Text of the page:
Ah, October! The temperatures begin to drop, rain that looks suspiciously like snow begins to fall, and every few years you can smell it in the air – election season.Yesterday on Twitter I posed a question, asking what was the Number One election issue in the minds of the voter. I will post the responses at the end of this post (without names to protect the innocent!), and last night I thought a great deal about the issues that matter to me, and what will get my vote on October 21. I have learned I need to be a bit more circumspect about sharing who I will vote for, as there seems to be some misguided souls who think I may exert influence in this regard. Frankly, I don’t care who you vote for as long as you vote – but I will share the issues that matter to me, and what will have me checking the ballot box in a few short weeks.
1) Progress: I am not saying here that I think we should be pursuing progress at all costs, or even that all progress is good. I am saying that in my view we must progress and plan for the future, a future that will likely see our community grow in population in an exponential way. I want to see an interest in continuing the progress we have begun to see, and doing so in a collaborative way that engages the community. I fear that if we stall progress, or change direction too radically, that we will never find traction again and we will always find ourselves behind, just as we often do now as we struggle with inadequate infrastructure and services.
2) Questions: I want those on council to ask questions – and not soft, set-up questions but rather the hard questions, the ones that may even create some conflict. I think constructive conflict is healthy, and I think in a democracy no question should be off limits or too dangerous to ask. I want those who I elect to be asking those questions, and asking them often.
3) Listening: I want elected officials who listen to their constituents, and who bring their questions and concerns forward to the council chambers. And I want them to be open to those constituents, giving their points careful consideration even if their views differ from their own.
4) Saying no: I want elected officials who can say no. I don’t want them to say “yes” to every request, and on occasion they may need to say no to things they personally find appealing but that might not represent the greater good and/or be the will of the people. On the other hand they also may need to say yes to things that are contentious and that people do not like. I want them to have the courage to do it.
5) Responsiveness: I admit it – I’ve been sneaky lately. I have been contacting several of the candidates using various methods (Twitter, Facebook, email), and keeping track of who replied – and who didn’t. As they are campaigning I am watching to see how they respond to voters (of which I am one) and how (and if) they respond when they are contacted. My sense is this: if they don’t respond when they are up for election what are the odds they will respond if elected? I would encourage other voters to do the same, because I think having a sense of that direct link to your potential future representatives is of great value.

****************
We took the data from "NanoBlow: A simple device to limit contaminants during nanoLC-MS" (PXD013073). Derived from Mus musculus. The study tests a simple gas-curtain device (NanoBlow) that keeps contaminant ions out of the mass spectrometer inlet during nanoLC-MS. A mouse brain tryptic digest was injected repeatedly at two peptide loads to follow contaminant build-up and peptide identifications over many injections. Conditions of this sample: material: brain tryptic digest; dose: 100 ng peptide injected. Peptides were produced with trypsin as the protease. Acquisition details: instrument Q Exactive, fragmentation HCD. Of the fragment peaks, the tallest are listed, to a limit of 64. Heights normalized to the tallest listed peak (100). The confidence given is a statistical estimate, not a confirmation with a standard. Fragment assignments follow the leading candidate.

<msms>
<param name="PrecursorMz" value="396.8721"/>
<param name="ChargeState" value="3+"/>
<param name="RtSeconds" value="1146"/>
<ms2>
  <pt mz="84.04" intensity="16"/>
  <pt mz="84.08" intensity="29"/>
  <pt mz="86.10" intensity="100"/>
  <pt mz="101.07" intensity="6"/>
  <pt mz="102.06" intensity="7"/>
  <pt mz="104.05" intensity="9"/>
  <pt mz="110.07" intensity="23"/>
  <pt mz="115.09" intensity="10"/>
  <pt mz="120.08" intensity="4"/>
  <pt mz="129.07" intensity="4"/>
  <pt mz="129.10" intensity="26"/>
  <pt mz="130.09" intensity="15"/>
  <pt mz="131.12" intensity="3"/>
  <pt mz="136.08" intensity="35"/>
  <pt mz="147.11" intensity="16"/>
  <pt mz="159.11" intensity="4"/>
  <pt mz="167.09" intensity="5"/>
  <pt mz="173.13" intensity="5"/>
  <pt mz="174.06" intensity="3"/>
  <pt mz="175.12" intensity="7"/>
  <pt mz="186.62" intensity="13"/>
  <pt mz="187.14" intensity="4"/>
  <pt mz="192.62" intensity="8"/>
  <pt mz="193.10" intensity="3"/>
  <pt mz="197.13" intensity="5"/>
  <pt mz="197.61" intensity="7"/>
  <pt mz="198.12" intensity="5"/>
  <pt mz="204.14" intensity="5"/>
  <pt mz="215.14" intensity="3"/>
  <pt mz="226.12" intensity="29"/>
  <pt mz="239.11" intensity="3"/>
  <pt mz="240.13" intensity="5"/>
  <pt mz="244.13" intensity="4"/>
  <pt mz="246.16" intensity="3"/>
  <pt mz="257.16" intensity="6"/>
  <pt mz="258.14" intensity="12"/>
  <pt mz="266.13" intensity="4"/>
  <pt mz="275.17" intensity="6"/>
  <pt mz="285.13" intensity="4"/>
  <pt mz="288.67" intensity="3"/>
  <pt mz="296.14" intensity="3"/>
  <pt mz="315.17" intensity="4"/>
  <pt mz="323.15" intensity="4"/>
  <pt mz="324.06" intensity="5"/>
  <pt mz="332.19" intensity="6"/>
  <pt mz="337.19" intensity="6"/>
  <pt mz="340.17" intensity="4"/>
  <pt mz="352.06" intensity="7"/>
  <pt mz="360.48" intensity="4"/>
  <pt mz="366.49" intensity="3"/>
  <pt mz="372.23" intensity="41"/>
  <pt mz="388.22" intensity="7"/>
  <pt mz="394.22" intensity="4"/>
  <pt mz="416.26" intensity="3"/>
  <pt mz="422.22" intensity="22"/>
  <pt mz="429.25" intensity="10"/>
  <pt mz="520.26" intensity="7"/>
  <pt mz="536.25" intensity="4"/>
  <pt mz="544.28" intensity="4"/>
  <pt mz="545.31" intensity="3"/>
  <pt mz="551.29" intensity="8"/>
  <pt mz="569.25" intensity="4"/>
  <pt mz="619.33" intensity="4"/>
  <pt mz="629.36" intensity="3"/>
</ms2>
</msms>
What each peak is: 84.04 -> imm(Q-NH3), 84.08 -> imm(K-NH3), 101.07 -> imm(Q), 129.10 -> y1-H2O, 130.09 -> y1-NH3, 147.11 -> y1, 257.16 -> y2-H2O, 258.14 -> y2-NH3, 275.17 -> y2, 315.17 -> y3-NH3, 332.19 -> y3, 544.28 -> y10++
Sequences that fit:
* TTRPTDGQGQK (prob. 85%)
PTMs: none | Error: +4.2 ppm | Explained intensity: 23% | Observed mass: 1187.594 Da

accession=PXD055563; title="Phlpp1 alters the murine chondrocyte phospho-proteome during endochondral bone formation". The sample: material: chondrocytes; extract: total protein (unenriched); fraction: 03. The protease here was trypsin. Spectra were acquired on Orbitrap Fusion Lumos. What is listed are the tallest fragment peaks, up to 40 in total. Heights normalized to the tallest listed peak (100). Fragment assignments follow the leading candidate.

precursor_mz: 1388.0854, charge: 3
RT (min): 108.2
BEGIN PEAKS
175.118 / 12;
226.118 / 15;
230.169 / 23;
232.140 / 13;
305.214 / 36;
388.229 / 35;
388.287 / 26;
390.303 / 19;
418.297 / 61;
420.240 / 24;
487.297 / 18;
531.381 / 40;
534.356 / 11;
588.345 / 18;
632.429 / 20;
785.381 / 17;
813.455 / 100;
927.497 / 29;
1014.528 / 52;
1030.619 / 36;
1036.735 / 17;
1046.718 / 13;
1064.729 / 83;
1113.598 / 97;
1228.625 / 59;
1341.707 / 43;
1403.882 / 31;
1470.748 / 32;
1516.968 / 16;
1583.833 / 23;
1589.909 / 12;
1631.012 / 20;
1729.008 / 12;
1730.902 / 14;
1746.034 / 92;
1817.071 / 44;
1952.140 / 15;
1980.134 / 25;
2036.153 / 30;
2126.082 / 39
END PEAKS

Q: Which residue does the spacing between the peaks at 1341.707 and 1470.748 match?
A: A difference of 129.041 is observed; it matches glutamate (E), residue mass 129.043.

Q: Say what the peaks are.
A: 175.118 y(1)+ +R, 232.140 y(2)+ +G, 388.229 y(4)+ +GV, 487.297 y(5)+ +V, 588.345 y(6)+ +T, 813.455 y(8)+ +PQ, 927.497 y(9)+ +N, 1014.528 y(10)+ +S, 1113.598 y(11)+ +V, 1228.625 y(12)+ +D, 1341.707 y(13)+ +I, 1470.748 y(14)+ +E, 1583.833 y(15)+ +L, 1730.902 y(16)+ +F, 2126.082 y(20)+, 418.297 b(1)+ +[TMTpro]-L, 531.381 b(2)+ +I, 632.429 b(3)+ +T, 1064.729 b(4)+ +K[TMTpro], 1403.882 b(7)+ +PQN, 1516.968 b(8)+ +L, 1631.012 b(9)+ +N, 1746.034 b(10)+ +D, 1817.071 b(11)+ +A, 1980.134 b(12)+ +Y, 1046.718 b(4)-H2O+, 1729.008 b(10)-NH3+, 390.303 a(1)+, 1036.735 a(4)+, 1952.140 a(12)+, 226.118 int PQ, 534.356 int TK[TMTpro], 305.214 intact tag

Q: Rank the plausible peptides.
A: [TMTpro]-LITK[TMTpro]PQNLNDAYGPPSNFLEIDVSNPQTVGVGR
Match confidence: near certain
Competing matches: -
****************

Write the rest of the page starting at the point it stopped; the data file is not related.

6) Responsibility: I am tired of passing the buck. Many local issues are a complicated web of federal, provincial, and municipal threads, but those who try to deflect responsibility onto another level make me weary. Acknowledge responsibility and how we can improve and you will gain my respect and my vote. I realize some issues belong entirely to another level of government, but even then those issues are often resolved more quickly if all levels work together and don’t turn it into an “us vs. them” scenario.
7) Get it done: There are some longstanding issues – a long term care facility, for instance – that have been festering for far too long, and they are beginning to cost us dearly. There needs to be a will to get these things done, and one way of doing it is taking responsibility for the things we can do (see Number 6 above). We need a get it done attitude.
8) Integrity: I want my elected officials to behave with integrity. I am not impressed with fake Twitter accounts and theatrical attacks. I believe (perhaps naively) that all those running for election want what is best for this community as a whole, and I do not respect divisive or personal politicking that tries to demean others who are in the race. Keep it clean, keep it respectful, and remember that at the end of the day when the votes are tallied we are all still going to need to work together. That will be a lot easier to do if everyone still has their integrity intact.
Responses from Twitter -
what is your number one issue?
I want a critical voice on council. One that questions the crazy amount of money going out. Can WE really afford it?